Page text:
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I do find this an interesting detail of, as he mentioned, National Healthcare. Whether it be systematic obesity, smoking, biking without a helmet, ect. What do we do with “intentional self endangerment”? Where there is an alternative, common, safer option that is specifically eschewed.

Should we be bottom of the listing people who “knew better”? Or deny them relevant coverage entirely?

I myself smoke (bad me). As much as I’d hate to be denied relevant healthcare on that basis, I’d have a hard time arguing my case in lieu of someone who is unlucky as opposed to inherently self destructive. The idea that I’d have to cover the bill, or be last in line, seems like a fair suggestion. I feel as a society we have an obligation to foster strength as opposed to weakness. Spending public funds on saving people from themselves strikes me as a waste of money.

Back to obesity, what makes me furious is the deliberate mystification of it by corporate interests and obese apologists themselves. Calories in, calories out. Unless there are other complicating factors, it is a simple process. People don’t run on rainbows and glitter, or the power of hope. If you burn more calories then you consume, you will drop weight. Or you’re magic.

 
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I have long-argued for this, Ung. Those who suffer from bronchitis, exascerbated asthma, or lung cancer as a direct result of their own smoking, should be dropped lower down the lists to those who develop the same conditions without a smoking habit.

However, at the same time, we must then make sure we have a comprehensive ‘quit smoking’ health plan in place, to help wean those off the cigarettes we can, and mitigate the listing punishments according to the number of years they have been ‘cold turkey’.

At the same time, it is also our responsibility to try and develop methods of allowing people to keep the habit up, without the same detrimental health effects. This then covers those who cannot quit smoking, usually because the habit has become their main stress relief in a very stressful job.

We see similar things with alcoholics, where alcoholics with liver poisoning are denied replacement liver tissue, becuse tissue is in short supply, and they will quickly kill it off again.

With obesity, the NHS can wire their jaws shut if necessary to minimise further calorie intake – this is considered a lifesaving procedure, and is a method of last resort. Liposuction is also available, but as this is not a vital procedure, they can get that from any private clinic – be prepared to pay.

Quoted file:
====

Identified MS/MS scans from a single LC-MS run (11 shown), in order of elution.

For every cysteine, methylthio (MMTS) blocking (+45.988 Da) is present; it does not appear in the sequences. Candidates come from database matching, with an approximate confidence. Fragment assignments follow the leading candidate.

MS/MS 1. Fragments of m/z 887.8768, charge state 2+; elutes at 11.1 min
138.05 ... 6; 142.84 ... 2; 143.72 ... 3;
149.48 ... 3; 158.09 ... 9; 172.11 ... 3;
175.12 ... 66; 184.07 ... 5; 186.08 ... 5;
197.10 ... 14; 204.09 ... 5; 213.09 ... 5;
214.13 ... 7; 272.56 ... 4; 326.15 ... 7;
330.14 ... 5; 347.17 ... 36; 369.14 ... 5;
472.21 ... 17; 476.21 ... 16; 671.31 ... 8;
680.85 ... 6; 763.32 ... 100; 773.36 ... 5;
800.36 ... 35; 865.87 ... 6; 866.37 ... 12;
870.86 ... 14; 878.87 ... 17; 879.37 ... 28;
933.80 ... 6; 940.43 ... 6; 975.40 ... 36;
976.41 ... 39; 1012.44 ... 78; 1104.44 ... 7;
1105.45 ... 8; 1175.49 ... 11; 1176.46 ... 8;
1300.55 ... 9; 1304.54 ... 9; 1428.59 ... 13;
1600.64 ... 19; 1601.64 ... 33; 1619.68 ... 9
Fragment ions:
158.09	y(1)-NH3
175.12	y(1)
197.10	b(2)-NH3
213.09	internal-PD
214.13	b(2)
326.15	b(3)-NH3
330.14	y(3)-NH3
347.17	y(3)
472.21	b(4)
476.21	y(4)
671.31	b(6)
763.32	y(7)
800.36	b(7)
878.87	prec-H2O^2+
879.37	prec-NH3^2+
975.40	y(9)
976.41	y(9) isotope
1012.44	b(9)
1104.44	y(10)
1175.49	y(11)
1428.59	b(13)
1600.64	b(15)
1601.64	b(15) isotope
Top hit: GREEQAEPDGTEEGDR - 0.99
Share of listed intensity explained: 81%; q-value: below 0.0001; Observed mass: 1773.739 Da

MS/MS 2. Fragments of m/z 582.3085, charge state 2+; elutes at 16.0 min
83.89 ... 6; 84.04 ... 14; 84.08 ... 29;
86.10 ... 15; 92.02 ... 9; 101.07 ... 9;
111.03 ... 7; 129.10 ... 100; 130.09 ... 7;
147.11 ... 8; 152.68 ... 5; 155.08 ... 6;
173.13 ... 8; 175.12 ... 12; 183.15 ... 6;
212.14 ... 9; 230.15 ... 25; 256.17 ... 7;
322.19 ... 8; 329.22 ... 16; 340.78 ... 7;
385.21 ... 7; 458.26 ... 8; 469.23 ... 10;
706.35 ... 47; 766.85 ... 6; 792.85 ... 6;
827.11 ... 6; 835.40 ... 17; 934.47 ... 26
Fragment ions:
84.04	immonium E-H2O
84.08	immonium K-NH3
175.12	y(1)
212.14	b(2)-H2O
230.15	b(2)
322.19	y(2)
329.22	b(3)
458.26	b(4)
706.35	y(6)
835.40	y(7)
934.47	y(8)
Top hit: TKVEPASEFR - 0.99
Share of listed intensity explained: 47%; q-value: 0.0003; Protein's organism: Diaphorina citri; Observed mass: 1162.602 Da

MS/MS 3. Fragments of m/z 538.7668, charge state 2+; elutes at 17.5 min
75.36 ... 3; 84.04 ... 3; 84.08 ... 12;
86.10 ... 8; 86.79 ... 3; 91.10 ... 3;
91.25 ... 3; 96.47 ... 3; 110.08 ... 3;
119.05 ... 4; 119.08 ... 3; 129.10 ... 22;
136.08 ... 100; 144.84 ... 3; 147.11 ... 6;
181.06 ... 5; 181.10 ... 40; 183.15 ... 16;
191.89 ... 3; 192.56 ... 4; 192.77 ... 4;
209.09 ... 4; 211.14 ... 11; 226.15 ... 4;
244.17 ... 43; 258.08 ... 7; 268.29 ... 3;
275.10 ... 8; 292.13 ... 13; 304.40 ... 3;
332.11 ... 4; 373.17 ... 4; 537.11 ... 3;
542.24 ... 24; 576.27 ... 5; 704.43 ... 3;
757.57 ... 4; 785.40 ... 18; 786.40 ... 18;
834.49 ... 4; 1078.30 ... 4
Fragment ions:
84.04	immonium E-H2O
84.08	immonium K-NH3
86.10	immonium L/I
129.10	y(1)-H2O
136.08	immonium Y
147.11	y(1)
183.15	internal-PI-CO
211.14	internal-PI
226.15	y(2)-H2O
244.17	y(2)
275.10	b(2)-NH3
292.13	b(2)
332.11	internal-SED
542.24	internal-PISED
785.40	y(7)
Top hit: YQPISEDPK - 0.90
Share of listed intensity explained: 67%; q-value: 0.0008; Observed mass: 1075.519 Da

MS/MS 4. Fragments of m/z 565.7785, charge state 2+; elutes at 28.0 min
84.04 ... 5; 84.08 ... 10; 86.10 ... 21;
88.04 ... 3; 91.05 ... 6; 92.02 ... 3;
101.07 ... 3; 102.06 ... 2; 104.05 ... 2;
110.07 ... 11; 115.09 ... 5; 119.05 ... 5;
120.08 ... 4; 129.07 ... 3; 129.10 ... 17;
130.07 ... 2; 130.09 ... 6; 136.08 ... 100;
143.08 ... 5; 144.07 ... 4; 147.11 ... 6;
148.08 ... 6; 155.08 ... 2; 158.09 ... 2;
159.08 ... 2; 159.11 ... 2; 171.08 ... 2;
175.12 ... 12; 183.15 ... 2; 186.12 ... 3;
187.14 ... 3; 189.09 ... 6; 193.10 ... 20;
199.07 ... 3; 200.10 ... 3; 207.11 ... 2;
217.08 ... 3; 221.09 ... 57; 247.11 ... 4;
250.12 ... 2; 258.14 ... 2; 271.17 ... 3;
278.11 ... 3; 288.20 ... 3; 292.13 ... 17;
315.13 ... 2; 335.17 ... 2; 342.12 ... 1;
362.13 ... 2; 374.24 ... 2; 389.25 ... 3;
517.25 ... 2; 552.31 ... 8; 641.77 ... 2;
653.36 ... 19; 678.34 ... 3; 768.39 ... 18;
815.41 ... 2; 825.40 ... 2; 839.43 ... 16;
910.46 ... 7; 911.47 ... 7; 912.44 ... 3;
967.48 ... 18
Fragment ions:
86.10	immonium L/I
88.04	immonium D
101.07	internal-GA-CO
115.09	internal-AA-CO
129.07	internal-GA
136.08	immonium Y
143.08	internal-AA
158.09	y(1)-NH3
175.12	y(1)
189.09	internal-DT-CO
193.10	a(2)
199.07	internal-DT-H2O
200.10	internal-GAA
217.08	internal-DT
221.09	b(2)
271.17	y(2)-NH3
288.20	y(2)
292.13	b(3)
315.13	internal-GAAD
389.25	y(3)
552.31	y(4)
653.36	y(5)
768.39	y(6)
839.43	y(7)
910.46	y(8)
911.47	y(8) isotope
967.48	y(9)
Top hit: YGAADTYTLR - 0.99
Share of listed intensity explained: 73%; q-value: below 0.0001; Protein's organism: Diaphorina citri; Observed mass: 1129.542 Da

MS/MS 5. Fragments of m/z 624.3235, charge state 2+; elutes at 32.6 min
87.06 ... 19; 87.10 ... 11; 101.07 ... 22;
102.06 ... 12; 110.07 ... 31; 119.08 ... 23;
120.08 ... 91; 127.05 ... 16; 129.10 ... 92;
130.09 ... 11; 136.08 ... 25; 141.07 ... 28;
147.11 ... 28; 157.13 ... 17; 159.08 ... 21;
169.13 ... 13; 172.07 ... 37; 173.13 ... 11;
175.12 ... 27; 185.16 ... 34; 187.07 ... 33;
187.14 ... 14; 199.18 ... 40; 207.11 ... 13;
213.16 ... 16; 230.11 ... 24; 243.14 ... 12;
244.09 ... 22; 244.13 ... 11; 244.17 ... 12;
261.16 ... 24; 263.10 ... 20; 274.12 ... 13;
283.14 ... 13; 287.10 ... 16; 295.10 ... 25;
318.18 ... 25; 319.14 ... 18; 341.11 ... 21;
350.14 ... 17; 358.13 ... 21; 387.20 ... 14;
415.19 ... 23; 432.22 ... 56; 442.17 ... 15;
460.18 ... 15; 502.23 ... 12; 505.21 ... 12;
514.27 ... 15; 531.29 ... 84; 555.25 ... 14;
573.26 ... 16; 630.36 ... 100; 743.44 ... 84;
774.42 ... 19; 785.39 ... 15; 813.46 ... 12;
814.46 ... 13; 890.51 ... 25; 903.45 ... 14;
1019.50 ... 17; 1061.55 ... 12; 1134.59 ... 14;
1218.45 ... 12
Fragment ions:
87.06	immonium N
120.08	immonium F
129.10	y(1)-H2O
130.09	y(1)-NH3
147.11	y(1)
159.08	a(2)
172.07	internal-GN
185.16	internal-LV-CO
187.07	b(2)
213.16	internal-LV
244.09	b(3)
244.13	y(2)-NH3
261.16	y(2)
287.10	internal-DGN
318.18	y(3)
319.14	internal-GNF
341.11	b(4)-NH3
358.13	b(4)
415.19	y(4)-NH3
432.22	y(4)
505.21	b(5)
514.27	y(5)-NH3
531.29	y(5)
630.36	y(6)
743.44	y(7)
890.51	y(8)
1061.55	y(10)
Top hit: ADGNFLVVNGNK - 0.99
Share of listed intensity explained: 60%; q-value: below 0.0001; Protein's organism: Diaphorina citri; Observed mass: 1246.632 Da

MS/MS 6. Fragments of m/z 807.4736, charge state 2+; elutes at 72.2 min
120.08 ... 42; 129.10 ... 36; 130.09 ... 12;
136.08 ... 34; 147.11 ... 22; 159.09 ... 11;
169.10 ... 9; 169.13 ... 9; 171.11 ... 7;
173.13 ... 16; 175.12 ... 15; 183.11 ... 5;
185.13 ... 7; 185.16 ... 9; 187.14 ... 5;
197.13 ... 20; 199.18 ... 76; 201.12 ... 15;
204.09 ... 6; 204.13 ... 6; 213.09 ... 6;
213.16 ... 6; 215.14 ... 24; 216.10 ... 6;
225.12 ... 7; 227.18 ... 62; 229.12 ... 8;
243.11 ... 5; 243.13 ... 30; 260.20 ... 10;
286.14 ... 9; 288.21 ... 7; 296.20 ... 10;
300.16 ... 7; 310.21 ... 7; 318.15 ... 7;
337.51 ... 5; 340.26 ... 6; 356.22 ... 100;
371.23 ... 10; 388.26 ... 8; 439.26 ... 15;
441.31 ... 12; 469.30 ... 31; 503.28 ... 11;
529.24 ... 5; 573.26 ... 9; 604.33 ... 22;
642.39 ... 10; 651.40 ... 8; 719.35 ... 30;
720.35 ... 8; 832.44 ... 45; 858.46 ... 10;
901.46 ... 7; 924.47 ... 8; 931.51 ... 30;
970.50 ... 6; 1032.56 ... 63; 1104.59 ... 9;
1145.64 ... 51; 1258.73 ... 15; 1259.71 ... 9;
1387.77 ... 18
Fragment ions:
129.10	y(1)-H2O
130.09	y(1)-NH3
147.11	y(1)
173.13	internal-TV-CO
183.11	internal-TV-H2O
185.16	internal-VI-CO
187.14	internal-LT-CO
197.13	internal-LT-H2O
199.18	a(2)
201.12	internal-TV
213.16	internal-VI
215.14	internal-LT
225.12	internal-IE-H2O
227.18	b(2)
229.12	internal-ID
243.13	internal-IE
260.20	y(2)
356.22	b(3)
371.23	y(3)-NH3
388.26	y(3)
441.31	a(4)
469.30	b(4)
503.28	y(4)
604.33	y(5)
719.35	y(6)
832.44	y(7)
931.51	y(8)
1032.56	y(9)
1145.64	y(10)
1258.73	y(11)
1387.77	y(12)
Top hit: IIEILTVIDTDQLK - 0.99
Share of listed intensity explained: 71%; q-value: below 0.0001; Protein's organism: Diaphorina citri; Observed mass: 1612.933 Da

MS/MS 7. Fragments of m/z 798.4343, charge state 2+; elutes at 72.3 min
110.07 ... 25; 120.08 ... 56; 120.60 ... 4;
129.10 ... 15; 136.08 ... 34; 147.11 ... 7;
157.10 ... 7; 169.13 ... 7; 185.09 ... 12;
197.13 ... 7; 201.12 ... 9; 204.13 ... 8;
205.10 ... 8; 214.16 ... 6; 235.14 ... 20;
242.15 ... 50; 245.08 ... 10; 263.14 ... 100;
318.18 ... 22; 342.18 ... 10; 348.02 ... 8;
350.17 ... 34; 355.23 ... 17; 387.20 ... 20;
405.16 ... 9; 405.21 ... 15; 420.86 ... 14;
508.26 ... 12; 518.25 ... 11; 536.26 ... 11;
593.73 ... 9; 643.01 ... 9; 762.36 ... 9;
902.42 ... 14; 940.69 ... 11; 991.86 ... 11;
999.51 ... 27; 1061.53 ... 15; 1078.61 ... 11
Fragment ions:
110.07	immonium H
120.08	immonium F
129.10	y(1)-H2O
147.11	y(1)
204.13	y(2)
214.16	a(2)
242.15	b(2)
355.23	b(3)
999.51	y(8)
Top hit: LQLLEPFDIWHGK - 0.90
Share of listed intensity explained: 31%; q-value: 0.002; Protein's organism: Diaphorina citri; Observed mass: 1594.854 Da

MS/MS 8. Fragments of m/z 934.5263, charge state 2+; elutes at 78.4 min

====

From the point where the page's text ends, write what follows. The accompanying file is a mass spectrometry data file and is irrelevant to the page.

As it is, obesity costs us tens of millions, as special extra-wide wheelchairs with reinforced weight bearing capability are needed for the chronically obese, as are wider doorways to navigate those chairs through, and the obesity exacerbates any existing conditions they have, whilst simultaneously putting a strain on their joints, their cardiovascular system, and their immune system.

 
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well there are dozens of countries with universal health-care. perhaps look into how they do it?

cigarettes for instance, in theory you pay for the extra health costs you create for the society you live in through the excise tax on the merchandise.

 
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Omega, I’m living in one of those, and working in two of them. Occsionally, four of them. I think I have at least some passing aquaintance with how universal healthcare systems work.

 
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i know that. it wasn’t strictly a response to you, i believe Ungeziefer brought it up.

 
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Originally posted by vikaTae:


As it is, obesity costs us tens of millions, as special extra-wide wheelchairs with reinforced weight bearing capability are needed for the chronically obese, as are wider doorways to navigate those chairs through, and the obesity exacerbates any existing conditions they have, whilst simultaneously putting a strain on their joints, their cardiovascular system, and their immune system.

Wouldn’t lapband surgery in these instances be easier and cheaper for everyone? I know I was looking into it out of pocket in the local area, and I think it ran around 8K.